Many films have depicted rush week, pledging and other Greek Life milestones as a harrowing time of torment for young college students—a stereotype that isn’t helped by the occasional news story in which hazing new recruits gets out of hand. But what exactly is “rush week” and why does anyone do it?
Most American colleges have fraternities and sororities, also called Greek Letter Organizations (GLO) because they usually use Greek letters to identify themselves. For instance, the first frat was Phi Beta Kappa, then a clandestine organization, established in 1776. These GLOs are often (but not always) chapters of larger national organizations, meaning that a student could be a member of Phi Beta Kappa at one university, while their friend is a Phi Beta Kappa at another school across the country. Fraternities have historically consisted of male students, while sororities court female students; however, some GLOs are gender-inclusive. Some GLOs may also cater to a particular culture, identity, interest or field of study.
Students may feel compelled to join fraternities and sororities for social purposes, or because their parents or older siblings did. It can be an exciting way for young students to make friends, get invited to social gatherings, or connect with people who hold common interests. Some members—often known to one another as brothers or sisters—may even room together in fraternity-owned homes.
To join a GLO, students must go through rush week, also called recruitment week. This event happens in the fall, at the beginning of the school year. It is when prospective new members, known as “rushees,” learn about what GLOs they might like to join, while existing members host events in an attempt to recruit them. The formality of such events may vary depending on the organization, the school, and the size of the campus’ population.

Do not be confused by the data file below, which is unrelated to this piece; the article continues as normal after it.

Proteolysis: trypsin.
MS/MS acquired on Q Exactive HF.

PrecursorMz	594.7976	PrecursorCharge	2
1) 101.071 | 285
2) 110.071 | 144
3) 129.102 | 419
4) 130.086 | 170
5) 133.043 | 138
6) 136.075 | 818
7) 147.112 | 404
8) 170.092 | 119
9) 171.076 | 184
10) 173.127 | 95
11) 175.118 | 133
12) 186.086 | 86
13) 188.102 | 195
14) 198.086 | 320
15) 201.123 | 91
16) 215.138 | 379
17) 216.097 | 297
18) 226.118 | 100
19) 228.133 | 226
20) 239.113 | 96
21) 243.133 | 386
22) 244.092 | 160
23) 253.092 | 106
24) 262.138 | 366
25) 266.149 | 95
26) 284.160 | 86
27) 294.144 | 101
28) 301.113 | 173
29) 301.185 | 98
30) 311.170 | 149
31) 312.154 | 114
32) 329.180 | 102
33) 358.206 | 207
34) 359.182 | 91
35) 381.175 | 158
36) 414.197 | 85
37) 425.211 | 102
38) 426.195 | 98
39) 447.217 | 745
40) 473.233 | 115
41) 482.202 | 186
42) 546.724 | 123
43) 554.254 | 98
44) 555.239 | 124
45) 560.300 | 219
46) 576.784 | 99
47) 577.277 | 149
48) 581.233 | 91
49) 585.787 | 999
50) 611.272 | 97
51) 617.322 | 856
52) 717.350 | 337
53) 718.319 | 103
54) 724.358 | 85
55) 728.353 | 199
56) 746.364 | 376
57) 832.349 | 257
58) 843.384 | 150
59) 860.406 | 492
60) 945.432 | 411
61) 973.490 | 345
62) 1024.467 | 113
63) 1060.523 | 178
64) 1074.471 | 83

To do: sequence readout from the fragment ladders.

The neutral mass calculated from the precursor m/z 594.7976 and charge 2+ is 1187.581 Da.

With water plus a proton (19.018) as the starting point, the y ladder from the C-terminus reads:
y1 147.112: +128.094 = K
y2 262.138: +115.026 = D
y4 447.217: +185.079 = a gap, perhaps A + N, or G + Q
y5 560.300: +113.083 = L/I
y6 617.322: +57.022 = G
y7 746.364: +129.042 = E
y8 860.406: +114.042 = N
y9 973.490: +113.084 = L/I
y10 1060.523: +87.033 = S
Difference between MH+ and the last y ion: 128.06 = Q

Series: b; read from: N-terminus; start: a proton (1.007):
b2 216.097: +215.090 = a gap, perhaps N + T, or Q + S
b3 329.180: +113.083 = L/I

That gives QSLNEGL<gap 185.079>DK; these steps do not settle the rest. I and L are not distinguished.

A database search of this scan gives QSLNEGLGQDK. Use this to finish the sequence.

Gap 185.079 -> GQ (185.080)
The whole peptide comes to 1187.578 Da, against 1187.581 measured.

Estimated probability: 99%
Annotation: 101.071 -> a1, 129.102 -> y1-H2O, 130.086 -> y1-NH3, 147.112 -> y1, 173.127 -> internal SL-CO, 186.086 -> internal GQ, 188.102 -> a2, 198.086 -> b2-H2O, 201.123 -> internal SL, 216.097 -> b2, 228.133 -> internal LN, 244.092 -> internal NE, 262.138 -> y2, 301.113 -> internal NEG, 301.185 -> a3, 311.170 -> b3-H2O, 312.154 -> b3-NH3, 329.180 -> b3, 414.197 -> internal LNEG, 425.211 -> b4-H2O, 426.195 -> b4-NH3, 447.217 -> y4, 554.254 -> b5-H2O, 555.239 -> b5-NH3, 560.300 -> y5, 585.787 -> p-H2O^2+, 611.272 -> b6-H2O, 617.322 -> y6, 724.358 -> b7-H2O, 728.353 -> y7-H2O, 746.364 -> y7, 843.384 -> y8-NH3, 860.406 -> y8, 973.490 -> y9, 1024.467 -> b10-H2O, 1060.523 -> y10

If a GLO decides it likes a particular rushee, they will send that rushee a “bid.” If the rushee accepts, they become a “pledge.” Pledging may vary in length of time and difficulty, but should a pledge and a GLO continue to get along, the pledge may become a full member via some kind of induction ritual. Once again, the details of pledging and formal acceptance may vary widely depending on the school and the organization. Once a pledge has become a member, they are usually not allowed to join another GLO unless they quit the first one. The GLO may also demand certain fees, service, and time commitments. It is up to new students to determine if joining a GLO is right for them or not.